From Deconstruction to Rehabilitation: Heidegger, Gadamer, and Modernity

Dissertation, University of New Mexico (2019)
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Abstract

This dissertation is a study of the problem of modernity, formulated as the following multivalent question: How should we understand the scope, character, and limitations of our historical age? The study approaches this question from the point of view of Martin Heidegger and Hans-Georg Gadamer. We will, first, clarify how Heidegger and Gadamer think about modernity, thereby shedding light on their widely misunderstood intellectual relationship; and, next, uncover and defend a distinctively Gadamerian response to modernity as a viable argument, and as potentially more coherent and hopeful than Heidegger’s answer to the problem of the modern age. In the first part, I present my reading of how these figures think about modernity. I outline Heidegger’s deconstruction of the modern age, that is, his main critique of modernity and his account of the movement into a postmodern future. Next, I motivate a contrast between Heidegger’s vision of modernity and Gadamer’s. Contrary to numerous misreadings, Gadamer proceeds along his own path of thinking, one that crucially begins with Heidegger but goes its own direction by advancing past the shortcomings of Heidegger’s thinking of modernity. The next part outlines my interpretation of Gadamer’s post-Heideggerian response to the modern age, arguing that he accomplishes this task by rediscovering what remains most true and meaningful in the guiding metaphors of the modern age, while criticizing the pernicious elements of modernity’s bequest to the present. First, I reconstruct and defend Gadamer’s rehabilitation of modernity’s guiding epistemic metaphors, namely, transcendental thought, humanism, experience, objectivity, and curiosity, against the backdrop of his critique of other elements of modernity’s epistemic regimes. Next, I make the same type of argument with regard to guiding ocular metaphors of infinity, perspective, and mirroring. A speculative Conclusion, on the political implications of Gadamer’s differences from Heidegger, suggests that the Gadamerian rehabilitation of modernity successfully engenders a more genuinely hopeful response to modernity than Heidegger provides. This short Conclusion again makes the case for Gadamer’s appreciable advancement beyond Heidegger.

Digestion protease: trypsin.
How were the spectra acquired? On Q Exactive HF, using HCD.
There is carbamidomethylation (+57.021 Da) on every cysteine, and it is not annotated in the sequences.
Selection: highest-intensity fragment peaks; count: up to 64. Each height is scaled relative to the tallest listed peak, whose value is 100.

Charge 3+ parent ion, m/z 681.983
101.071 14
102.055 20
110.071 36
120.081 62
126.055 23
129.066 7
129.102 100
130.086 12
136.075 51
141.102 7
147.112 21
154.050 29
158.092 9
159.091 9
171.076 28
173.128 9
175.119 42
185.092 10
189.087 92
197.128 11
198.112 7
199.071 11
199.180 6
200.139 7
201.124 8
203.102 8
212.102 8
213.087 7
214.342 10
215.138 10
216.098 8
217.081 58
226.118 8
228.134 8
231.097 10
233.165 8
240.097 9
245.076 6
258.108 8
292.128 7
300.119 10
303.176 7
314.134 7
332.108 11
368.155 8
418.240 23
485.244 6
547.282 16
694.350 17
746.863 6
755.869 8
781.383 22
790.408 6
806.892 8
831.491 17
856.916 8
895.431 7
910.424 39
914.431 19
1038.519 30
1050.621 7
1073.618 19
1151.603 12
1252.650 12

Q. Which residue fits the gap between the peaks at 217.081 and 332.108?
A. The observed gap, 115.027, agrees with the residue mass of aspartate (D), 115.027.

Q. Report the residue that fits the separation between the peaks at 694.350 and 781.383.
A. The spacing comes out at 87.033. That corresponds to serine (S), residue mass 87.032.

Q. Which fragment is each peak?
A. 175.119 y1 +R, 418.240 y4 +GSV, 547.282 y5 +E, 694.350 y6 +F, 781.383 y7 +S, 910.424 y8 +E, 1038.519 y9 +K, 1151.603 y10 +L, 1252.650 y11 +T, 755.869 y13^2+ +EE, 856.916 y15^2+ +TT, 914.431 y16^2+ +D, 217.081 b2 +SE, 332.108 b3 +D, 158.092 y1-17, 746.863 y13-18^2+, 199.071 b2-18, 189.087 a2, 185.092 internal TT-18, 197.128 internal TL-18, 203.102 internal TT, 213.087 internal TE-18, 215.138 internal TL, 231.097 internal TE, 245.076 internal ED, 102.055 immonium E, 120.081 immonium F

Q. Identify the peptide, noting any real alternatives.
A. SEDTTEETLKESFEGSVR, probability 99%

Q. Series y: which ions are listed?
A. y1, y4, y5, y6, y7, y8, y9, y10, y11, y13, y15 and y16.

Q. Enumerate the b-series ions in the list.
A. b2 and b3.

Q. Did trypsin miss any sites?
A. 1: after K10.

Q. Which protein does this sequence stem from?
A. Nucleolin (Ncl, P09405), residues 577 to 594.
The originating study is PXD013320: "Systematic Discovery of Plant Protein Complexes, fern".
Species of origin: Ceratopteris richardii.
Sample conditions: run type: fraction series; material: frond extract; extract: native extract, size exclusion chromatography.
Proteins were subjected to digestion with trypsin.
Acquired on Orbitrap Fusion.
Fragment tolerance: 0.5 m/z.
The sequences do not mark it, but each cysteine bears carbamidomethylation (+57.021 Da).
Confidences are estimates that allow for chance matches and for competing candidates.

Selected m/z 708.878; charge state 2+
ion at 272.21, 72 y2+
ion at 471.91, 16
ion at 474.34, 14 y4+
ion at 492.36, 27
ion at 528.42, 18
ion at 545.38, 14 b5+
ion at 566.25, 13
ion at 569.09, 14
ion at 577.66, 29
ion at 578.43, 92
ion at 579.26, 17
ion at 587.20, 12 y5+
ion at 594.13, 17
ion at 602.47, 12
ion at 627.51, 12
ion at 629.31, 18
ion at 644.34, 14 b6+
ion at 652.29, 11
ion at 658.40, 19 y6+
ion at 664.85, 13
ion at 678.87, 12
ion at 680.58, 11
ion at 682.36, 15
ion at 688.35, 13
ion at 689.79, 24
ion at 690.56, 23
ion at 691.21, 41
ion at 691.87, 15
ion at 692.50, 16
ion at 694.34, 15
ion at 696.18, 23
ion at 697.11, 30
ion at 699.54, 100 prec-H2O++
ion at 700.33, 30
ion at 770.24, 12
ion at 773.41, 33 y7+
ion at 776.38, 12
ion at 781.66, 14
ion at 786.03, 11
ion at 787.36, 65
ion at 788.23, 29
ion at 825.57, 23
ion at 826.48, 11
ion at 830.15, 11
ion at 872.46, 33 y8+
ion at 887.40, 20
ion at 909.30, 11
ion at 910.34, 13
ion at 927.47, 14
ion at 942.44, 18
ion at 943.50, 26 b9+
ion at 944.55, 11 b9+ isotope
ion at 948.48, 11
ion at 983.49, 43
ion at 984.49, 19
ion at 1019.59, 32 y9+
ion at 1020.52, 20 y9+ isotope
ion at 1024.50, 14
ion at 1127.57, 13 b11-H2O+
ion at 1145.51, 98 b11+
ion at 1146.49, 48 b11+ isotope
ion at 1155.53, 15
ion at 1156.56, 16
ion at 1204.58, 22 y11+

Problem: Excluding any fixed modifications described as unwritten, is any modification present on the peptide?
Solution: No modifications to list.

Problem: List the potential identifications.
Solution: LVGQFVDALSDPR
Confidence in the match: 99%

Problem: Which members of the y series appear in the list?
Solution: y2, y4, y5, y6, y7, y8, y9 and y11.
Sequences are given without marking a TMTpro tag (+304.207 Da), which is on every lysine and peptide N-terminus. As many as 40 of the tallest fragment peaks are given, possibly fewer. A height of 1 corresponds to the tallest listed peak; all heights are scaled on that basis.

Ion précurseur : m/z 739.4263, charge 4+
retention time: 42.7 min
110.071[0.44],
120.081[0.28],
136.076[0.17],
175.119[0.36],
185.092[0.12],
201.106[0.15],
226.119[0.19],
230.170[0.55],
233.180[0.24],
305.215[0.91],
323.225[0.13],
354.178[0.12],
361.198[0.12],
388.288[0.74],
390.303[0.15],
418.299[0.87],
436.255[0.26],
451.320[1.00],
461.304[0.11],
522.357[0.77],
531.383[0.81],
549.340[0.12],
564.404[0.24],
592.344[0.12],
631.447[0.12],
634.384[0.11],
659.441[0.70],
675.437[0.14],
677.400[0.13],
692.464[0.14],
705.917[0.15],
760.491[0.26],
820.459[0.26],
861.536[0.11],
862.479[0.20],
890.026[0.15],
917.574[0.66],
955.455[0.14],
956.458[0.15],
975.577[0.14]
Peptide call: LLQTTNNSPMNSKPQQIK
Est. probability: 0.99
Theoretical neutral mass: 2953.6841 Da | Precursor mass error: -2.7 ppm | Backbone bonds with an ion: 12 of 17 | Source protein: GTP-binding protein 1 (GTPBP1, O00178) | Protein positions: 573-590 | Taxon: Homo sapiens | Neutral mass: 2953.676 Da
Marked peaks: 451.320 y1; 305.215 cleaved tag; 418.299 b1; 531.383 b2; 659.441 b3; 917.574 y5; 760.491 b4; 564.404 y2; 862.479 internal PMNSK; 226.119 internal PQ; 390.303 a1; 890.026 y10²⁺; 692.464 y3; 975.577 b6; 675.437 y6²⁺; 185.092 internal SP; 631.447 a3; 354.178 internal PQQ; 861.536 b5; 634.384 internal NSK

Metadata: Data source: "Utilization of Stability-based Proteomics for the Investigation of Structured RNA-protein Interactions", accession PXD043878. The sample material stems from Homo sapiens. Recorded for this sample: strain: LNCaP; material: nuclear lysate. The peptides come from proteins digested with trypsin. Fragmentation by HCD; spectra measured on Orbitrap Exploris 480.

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David Liakos
Houston Community College System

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References found in this work

Vindicating Reason.Onora O'Neill - 1992 - In Paul Guyer (ed.), The Cambridge Companion to Kant. Cambridge University Press. pp. 280--308.
Hermeneutics in Post-War Continental European Philosophy.David Liakos & Theodore George - 2019 - In Kelly Becker & Iain Thomson (eds.), The Cambridge History of Philosophy, 1945-2015. Cambridge, UK: Cambridge University Press. pp. 399-415.
Heidegger and Truth as Correspondence.Mark A. Wrathall - 1999 - International Journal of Philosophical Studies 7 (1):69 – 88.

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